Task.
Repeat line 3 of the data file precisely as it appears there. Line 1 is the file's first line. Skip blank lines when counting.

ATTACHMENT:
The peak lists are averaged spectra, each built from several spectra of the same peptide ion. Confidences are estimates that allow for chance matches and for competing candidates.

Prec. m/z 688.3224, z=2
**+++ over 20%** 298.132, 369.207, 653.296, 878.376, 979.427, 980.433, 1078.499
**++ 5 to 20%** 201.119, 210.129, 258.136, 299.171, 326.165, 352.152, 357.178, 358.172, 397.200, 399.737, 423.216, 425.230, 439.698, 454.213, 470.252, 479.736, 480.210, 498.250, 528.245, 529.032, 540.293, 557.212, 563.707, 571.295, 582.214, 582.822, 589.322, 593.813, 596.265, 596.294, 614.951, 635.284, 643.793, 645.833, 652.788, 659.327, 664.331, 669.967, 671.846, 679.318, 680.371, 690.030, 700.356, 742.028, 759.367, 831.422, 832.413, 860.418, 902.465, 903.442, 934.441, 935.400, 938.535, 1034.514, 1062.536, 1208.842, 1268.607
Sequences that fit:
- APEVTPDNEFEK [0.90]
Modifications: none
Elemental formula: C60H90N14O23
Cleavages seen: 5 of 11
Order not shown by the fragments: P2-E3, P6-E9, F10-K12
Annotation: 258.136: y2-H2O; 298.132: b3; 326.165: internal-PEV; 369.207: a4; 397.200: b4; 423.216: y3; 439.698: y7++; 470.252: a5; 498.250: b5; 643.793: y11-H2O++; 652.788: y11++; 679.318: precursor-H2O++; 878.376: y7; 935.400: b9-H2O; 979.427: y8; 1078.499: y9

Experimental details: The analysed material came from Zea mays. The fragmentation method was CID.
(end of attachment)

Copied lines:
**+++ over 20%** 298.132, 369.207, 653.296, 878.376, 979.427, 980.433, 1078.499